Predatory Sex Aliens
- Call Me Burroughs: A Life by Barry Miles
Twelve, 718 pp, £17.00, January 2014, ISBN 978 1 4555 1195 2
Depending where you look, the William Burroughs centenary has either occasioned an outpouring of variously celebratory and carping prose, or a trickle of grudging acknowledgment in outlets thought to speak for the literary establishment. Writing on anything of passing public interest triggers an online avalanche of ad hominem posturing which quickly renders the original topic, whatever it was, numbingly opaque. The more exclusive realm in which people are paid for their opinions produces a similar effect, but with more concentrated ruthlessness and usually greater economy. Burroughs has been streaking across this ghastly spectrum since early February.
By now, anyone at all curious about Burroughs has absorbed a few interchangeable synopses of Barry Miles’s Call Me Burroughs – an exhaustive biography in every sense of ‘exhaust’ – along with boilerplate exegeses of the ‘cut-up’ and ‘fold-in’ methods; gleaned the current value of his stock in the literary market; and glazed over at the inexorable profusion of hip proper names attached like barnacles to the author of Naked Lunch. The cultic encrustations around Burroughs have done him the favour of keeping him current as a celebrity figure, but the disservice of implying that a home visit in old age from Kurt Cobain or a graveside serenade from Patti Smith has the same cultural importance as the writing of Nova Express and The Wild Boys. Burroughs’s actual achievement seems incidental to the glitzy mythologising of his remaining intimates, though still a bone of contention gnawed by literati.
Hardly anything worth reading twice about Burroughs’s writing, as distinct from his wildly chequered life and surprisingly genial personality, has appeared since Mary McCarthy’s New York Review essay on Naked Lunch in 1963. Negative reviews throughout his career consistently missed the point. Partisans continue to generate reams of ephemera about ‘language virus’ and other notions he gave apocalyptic weight to, but seem as prone to dubious traffic with the spirit world and magical thinking as Burroughs was himself; their prefaces, afterwords, blurbs and liner notes tend to evaporate in befuddling imitation of his oracular mode, without ever making clear what they’re talking about.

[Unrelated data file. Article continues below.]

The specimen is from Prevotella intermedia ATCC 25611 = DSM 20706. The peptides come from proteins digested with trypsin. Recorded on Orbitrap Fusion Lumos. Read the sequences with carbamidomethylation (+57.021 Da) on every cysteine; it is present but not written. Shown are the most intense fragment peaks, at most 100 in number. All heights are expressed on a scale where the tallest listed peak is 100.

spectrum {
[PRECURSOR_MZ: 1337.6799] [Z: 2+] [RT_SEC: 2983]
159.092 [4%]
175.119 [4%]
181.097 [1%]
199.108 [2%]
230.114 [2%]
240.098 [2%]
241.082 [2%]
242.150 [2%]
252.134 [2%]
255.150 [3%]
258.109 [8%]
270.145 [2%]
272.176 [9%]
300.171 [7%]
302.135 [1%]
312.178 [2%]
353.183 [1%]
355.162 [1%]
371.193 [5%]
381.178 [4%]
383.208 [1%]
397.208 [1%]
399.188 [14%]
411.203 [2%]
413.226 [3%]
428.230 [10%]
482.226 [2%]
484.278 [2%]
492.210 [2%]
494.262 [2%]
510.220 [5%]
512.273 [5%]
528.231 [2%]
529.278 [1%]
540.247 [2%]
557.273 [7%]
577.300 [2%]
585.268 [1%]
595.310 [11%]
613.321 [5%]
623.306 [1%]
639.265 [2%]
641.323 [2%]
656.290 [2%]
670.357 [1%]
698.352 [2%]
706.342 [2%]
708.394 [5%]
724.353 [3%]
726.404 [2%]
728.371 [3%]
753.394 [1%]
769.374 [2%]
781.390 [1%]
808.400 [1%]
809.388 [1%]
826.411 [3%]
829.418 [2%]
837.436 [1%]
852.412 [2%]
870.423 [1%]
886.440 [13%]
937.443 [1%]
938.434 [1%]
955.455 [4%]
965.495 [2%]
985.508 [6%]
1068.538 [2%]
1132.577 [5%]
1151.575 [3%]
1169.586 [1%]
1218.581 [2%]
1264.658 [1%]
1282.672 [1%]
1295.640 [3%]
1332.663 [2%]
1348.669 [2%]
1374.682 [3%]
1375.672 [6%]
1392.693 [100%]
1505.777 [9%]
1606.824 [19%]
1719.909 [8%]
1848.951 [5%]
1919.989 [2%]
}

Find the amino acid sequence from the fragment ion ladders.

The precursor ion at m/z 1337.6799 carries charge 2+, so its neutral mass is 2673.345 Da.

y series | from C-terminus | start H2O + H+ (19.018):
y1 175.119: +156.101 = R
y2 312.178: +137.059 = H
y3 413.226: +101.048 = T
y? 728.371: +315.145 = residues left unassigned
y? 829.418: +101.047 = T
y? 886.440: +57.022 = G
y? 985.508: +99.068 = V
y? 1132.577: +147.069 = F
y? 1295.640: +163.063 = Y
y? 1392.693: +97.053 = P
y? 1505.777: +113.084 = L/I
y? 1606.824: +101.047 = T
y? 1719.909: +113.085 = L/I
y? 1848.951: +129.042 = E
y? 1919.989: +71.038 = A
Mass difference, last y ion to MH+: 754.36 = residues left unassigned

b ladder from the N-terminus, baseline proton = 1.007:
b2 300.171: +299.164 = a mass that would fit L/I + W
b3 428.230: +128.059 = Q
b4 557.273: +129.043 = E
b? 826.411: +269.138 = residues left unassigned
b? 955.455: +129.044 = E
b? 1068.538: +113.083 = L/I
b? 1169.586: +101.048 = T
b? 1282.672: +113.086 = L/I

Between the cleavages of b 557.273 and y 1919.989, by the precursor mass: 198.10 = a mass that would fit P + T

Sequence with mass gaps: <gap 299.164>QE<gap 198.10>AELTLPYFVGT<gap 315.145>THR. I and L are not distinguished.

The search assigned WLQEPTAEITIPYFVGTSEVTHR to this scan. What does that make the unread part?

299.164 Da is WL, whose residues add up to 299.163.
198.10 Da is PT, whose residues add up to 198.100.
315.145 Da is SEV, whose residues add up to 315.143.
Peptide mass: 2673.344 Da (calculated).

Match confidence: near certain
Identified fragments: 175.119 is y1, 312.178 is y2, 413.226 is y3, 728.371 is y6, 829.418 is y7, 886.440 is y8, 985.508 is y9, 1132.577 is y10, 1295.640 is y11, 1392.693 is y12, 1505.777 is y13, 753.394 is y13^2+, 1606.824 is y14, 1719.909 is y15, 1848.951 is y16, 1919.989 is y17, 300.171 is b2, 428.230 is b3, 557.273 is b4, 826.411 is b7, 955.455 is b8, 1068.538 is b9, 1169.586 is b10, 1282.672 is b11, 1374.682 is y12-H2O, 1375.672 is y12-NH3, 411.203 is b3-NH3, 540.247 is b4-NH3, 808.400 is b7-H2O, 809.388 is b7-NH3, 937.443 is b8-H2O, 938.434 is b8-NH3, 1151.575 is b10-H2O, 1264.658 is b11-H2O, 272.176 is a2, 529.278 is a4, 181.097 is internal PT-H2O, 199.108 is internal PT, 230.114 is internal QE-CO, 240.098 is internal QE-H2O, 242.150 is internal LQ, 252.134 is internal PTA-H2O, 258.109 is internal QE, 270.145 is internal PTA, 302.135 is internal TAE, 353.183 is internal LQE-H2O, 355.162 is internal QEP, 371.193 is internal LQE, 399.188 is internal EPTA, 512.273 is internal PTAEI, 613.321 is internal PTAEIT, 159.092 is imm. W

It doesn’t take a full-length biography to see that Burroughs found reality so intolerable that he spent much of his life escaping it, not only via drugs, but by serially immersing himself in otherworldly beliefs and pataphysical disciplines: black magic, Scientology auditing, orgone boxes, Whitley Strieber’s predatory sex aliens, sweat lodges and so forth. All these arcana yielded grains of incidental wisdom, along with a farrago of occult nonsense. They became storytelling gold, disposable platforms from which Burroughs issued torrents of Swiftian misanthropy in vignettes of atomic doom, mass extinction and the forcible mutation of tumescent teens into centipedes, machine parts or some kind of awful goo.
To a surprising extent, Burroughs relied on friends to structure his novels; they tidied up scattered riffs and routines lying around in piles of typewritten manuscript, assembled books from material discovered in long forgotten archives, moved sections from one book-in-progress to another. Allen Ginsberg selected the correspondence that became The Yage Letters. Ginsberg and Jack Kerouac put Naked Lunch together from drastic-looking clumps of torn, coffee-stained fragments; the book’s final sequence was determined by the order in which proof pages arrived back from the printer. Outtakes and overflow from Naked Lunch, supplemented by some of the cut-up experiments Burroughs adapted from Brion Gysin, became The Soft Machine, The Ticket That Exploded and Nova Express.
Burroughs’s use of chance and fortuitous accidents violated cherished notions of authorship, just as the horrifically explicit sexual metamorphoses in Naked Lunch and subsequent novels violated the codes of seemliness observed in literary fiction as well as the lubricious conventions of pornography. Widely overlooked in the shocked reception of Naked Lunch was its subversion of Anglo-American syntax, an excision of connective tissue that mimicked the scanning pattern induced by advertising. The trilogy that followed Naked Lunch went much further in anticipating the staccato, associative patterns produced by the internet, TV channel flipping and ‘screen reality’; considered unreadable when they were published, the trilogy books can be followed today almost as effortlessly as a novel by Hemingway.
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